Questions on the fourtenth Chapter.

Quest. VVHy doth Moses so care­fully set downe the warres of these kings?

A. That we might consider the excellent carriage, and happie successe of Abraham, in warring with so many kings, with so few men, and that with such a happie euent, that both hee ouercame them, and tooke their goods; and rescued Lot. Secondly, that we might see the reward that Lot hath, for desi­ring to dwell with such wicked companie himselfe is taken prisoner, and his goods ta­ken from him. Thirdly, that wee might see [Page 178] how mercifull God is, and slow to destroy those cities in the plaine because of their crying sinnes, had already deserued fire from heauen. Yet God by this small ouerthrow will warne them, if they doe not repent, a greater punishment is at hand. Fourthly, that wee may see the cause of this, and all other warres for the most part, to wit, pride and ambition; for ambition mooued Chedor­laomer to subdue so many nations, and pride mooued those nations to shake of his go­uernment. Fifthly, to teach vs how God of­tentimes, vseth the seruice of the wicked, to punish the wicked, that the punishers them­selues may be punished; as Assyria the rod of Gods anger, is sent to punish hypocrites, but God will punish the stony heart of Assyria. Isa. 10. Sixthly, that we might know that the Sodomites were iustly ouercome, be­cause they resisted the ordinance of God, and refused to be subiect to the higher powers, for there is no power but of God. Rom. 13.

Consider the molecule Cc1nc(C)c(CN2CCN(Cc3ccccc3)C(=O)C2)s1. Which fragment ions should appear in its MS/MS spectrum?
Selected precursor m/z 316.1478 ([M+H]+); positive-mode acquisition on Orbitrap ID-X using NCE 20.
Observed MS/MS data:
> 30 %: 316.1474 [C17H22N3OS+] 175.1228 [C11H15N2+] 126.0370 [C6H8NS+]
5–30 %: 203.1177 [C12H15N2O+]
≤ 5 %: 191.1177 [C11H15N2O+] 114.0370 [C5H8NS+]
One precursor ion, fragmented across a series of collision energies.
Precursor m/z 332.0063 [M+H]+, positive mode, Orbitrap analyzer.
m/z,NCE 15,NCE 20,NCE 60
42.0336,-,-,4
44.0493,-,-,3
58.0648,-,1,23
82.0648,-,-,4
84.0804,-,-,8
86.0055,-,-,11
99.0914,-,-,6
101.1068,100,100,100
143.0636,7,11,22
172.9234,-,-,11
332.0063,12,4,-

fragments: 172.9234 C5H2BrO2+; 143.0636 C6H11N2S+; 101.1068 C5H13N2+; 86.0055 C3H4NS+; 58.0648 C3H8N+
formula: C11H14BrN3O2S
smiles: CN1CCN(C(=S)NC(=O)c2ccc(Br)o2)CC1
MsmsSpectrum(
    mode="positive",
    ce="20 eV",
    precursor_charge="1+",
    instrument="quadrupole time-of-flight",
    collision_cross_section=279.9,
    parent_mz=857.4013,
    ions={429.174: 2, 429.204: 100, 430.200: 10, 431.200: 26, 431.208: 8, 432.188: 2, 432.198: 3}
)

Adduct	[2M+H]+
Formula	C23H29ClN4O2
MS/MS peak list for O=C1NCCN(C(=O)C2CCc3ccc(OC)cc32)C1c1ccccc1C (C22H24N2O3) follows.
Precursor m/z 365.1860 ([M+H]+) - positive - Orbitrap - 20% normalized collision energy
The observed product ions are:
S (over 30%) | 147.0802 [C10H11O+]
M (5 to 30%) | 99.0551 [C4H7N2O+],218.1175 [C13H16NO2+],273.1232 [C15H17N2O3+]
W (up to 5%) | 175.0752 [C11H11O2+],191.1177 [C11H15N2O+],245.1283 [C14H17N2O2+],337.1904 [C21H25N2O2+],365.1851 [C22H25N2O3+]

Q. What kings came against Sodome, and the other cities of the plaine?

A. Amraphel king of Shinar, that is, of Babel, and this is thought to be Ninias the sonne of Semiramis. Secondly, Artioch king of Elasser, that is, of Persia as some thinke, [Page 179] and not of Pontus. Thirdly, Chedarleomer king of Elam; the Elamites were a people that dwelt in the vpper part of Persia. Fourthly, Tidal king of nations, that is, of a people gathered together of diuers nations, so Galile is called Galilec of the nations. Esay 9. Matth. 4. These foure kings came against the fiue cities of the plaine, which here are forewarned of God, by these warnes, but af­terward were burned with fire from heauen, except Zoar, which was spared for Lots sake. Gen. 19. And for the smalnesse of it was cal­led Zoar: for this cause also it seemeth that Moses doth not here name the king of this Citie, because it was so small.

Q. Where did these kings ioyne battell toge­ther.

A. In the valley of Siddi [...], which is the salt sea, and it was so called afterward from the euent, for at this time it was a pleasant plaine, but afterward it was turned into a salt sea or lake, for the Hebrewes call euery col­lection of water, sea, and as this part of Cana­an was turned into a barren lake, so now that whole land is made barren of all spirituall graces: and as this plaine for sinne is turned into a sea of salt, so was Lots wise for looking backe, turned into a pillar of salt; because [Page 180] neither this countrey nor shee were seasoned with grace and obedience, to teach vs how we should be seasoned; we must haue salt in our selues. Mar. 9. 10. All our sacrifices must be seasoned with salt. Leuit. 2. 13. Yea our speech must be seasoned with salt. Col. 4. 6.

Q. May kings lawfully and with a good conscience make warre.